Brandon, given your response above, why do the comment boxes still work on posts by Xtra's Vancouver blogger, which appear to use the same system as Jeremy Feist's Toronto blog posts. See: http://www.xtra.ca/blog/vancouver/post/2013/03/07/Matt-Damon-on-topping-Michael-Douglas.aspx#comment
RE: Why aren't comments allowed on Feist's blogpos
Hi Steve, The comment function was turned off on all blogs on local city pages on December 12, 2012. The commenting system used for the blog portion of Xtra.ca is actually a different system than this one used for story comments. On blogs, the older system was prone to automated attacks and as a result city blogs were rife with automated spam. Later this year, we will launch a new website to replace Xtra.ca and blogs on that site will again be open to comments. Brandon Matheson Publisher & Editor-in-chief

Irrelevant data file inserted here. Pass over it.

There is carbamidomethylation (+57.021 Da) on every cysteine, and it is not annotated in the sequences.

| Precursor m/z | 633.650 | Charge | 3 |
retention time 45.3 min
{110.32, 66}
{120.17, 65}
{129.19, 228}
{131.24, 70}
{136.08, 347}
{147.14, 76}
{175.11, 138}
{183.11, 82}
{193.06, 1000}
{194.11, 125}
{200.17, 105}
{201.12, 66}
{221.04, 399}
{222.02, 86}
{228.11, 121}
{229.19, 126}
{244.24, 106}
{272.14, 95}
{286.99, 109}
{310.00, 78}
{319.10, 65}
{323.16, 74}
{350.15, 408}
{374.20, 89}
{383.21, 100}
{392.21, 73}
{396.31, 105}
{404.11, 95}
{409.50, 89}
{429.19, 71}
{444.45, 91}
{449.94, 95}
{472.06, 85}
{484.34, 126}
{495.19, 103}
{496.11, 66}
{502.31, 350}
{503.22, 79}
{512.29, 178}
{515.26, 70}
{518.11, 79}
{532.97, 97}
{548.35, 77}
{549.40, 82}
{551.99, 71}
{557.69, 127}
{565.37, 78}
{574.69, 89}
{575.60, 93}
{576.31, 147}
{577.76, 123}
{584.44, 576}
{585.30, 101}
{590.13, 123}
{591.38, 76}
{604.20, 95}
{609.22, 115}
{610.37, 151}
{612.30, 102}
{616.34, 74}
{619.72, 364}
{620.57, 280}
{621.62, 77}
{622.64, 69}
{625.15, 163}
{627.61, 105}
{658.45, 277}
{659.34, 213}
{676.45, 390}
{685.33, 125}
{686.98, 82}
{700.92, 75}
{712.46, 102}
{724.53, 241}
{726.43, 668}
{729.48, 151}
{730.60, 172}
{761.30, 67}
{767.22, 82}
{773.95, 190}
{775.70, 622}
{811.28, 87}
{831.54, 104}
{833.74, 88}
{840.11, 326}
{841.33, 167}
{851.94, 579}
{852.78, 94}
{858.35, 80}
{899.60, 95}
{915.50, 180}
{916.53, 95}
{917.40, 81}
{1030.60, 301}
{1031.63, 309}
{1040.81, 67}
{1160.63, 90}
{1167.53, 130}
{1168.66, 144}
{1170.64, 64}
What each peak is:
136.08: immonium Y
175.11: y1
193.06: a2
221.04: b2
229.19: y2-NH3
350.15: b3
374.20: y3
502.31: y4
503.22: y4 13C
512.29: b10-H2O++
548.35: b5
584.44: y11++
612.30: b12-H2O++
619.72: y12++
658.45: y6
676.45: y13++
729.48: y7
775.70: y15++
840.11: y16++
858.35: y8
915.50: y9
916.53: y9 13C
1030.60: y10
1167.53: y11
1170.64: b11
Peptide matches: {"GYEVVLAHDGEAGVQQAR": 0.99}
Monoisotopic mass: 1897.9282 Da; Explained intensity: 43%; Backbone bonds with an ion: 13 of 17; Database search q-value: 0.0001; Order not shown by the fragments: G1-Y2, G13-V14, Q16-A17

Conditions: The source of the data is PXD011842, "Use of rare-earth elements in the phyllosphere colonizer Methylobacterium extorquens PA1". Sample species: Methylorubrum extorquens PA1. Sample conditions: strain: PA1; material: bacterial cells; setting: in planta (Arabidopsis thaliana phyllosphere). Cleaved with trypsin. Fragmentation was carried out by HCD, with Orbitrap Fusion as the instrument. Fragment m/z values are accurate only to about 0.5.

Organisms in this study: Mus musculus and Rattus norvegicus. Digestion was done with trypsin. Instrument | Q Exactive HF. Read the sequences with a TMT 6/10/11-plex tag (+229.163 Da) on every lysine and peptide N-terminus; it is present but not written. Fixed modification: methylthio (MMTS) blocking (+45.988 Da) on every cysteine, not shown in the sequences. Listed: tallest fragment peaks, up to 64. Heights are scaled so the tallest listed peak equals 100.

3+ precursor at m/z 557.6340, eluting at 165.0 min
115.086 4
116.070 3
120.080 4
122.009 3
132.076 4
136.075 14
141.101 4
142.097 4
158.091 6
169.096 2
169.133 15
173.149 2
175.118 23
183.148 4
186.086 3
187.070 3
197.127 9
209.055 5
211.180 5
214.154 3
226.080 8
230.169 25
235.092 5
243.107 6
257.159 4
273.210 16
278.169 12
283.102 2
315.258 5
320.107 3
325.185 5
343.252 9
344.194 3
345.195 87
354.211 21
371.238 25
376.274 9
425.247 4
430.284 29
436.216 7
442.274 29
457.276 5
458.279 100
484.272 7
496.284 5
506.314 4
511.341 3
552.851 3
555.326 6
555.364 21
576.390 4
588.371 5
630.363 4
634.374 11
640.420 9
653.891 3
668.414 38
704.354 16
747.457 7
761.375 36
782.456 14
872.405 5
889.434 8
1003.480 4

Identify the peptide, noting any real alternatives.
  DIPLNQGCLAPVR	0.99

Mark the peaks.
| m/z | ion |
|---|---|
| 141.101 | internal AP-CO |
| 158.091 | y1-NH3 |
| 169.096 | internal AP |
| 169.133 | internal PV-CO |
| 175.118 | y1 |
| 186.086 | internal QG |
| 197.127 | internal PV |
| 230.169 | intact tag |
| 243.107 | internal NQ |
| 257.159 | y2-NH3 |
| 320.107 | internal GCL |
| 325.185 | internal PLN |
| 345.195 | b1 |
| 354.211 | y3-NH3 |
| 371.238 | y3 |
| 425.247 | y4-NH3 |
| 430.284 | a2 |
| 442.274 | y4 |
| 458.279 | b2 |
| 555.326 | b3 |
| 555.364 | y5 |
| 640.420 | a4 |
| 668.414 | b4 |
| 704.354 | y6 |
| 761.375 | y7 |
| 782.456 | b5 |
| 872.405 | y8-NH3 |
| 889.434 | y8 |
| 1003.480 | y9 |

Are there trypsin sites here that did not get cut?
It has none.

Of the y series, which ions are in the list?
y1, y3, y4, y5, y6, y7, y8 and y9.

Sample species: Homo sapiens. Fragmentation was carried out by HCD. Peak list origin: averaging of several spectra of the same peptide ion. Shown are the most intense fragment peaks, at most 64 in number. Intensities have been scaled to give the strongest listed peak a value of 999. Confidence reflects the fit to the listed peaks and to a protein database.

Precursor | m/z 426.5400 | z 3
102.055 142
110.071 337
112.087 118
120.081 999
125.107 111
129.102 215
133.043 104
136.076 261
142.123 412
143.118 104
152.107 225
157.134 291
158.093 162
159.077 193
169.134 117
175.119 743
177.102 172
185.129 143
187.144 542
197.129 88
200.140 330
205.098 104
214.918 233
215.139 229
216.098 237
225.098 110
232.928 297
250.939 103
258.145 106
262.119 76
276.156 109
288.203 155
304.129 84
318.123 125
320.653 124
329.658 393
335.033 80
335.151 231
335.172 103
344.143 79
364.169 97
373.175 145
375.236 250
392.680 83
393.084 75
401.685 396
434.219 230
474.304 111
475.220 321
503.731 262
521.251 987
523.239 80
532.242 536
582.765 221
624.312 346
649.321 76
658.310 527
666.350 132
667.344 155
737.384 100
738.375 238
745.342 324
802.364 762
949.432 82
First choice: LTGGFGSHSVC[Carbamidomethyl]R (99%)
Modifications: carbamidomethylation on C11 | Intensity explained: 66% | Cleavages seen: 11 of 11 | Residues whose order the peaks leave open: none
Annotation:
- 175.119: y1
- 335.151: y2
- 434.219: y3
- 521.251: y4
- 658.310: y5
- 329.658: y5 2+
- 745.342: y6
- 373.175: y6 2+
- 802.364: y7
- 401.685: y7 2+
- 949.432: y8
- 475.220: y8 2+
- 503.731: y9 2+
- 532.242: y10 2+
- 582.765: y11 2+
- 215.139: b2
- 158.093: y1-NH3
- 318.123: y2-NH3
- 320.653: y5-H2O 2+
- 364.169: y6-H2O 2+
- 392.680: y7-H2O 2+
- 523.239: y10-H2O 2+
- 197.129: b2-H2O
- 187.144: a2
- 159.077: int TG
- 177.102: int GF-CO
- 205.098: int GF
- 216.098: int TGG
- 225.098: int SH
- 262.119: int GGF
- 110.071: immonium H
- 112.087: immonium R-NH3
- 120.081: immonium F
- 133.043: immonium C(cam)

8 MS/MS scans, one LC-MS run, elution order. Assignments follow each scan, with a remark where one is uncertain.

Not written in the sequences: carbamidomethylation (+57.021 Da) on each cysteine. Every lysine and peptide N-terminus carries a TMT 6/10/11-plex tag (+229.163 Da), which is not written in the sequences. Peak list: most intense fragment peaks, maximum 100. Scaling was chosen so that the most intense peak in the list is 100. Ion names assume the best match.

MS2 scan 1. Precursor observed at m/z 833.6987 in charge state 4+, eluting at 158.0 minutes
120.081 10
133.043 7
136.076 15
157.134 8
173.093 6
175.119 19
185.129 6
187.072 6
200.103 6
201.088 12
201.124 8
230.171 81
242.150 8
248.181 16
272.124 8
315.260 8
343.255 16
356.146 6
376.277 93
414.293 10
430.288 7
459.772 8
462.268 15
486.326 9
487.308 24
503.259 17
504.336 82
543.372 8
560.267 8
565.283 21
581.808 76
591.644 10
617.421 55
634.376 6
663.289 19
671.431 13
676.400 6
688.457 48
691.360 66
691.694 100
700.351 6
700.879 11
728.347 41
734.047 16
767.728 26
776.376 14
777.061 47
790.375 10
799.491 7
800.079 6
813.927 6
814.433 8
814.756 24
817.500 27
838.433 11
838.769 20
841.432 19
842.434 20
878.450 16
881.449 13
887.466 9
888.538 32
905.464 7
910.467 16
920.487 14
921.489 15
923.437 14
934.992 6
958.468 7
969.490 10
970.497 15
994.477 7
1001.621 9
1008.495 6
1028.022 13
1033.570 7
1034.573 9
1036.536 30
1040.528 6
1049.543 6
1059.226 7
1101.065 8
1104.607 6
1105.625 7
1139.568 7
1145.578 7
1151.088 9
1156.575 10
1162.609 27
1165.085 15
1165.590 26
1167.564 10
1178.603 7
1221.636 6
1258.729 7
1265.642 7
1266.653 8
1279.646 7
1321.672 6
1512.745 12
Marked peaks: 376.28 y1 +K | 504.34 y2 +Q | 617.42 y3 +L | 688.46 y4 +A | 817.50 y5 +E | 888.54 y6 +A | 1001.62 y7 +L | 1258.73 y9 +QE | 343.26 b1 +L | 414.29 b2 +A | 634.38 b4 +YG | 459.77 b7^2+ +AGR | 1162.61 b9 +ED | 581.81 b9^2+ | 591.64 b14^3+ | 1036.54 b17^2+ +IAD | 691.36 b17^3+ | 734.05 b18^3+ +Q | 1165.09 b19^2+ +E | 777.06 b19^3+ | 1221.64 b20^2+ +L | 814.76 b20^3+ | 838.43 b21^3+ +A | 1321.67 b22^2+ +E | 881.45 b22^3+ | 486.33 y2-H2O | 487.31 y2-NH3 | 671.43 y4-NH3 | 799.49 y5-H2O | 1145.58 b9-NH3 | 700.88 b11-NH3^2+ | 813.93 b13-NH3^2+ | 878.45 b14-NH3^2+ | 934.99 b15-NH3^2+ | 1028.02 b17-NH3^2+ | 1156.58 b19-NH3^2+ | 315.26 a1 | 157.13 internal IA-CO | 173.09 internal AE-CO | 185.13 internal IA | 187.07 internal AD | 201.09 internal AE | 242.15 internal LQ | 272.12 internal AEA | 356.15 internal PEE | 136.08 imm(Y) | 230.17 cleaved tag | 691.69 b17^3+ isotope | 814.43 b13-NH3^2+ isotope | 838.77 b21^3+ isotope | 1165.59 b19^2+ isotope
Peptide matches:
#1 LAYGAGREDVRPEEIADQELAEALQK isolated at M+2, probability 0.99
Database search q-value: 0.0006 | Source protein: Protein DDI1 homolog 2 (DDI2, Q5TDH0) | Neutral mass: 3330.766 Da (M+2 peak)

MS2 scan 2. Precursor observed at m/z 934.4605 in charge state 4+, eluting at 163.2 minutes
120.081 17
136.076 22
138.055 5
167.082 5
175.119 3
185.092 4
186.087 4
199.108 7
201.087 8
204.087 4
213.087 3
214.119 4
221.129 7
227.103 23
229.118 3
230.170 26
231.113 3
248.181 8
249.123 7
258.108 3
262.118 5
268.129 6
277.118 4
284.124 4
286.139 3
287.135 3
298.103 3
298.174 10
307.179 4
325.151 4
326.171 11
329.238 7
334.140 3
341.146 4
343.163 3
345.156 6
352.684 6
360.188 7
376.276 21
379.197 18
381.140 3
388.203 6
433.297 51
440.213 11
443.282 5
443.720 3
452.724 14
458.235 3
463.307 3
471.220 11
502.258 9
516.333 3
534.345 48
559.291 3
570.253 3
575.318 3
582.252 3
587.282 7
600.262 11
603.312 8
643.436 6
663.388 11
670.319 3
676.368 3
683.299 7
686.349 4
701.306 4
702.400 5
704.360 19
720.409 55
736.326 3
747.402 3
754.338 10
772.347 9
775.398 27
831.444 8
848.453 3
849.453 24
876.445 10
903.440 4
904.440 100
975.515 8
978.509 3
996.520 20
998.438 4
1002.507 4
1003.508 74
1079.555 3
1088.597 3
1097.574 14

Tuff on Crime
It's pretty scary how little debate and discussion any 'tough-on-crime' laws and policies get these days. All anyone has to do is say "think of the children" and all sense goes out the window. A lot of the books on the shelves of Indigo are almost certainly illegal under our current laws. Ever read Stephen King's "It"? Guess what, you're a child pornographer! Ever shared the story of your "first time" on a message board? You're a child pornographer! Ever seen a cartoon image of Batman & Robin making out? You're a child pornographer! It goes without saying that child abuse is a horror, but that's no excuse for overly broad laws that make imaginary harms into the worst kinds of felonies. We in the queer community should be very skeptical of any law that relies on the discretion of police and prosecutors for enforcement.
Why aren't comments allowed on Feist's blogposts?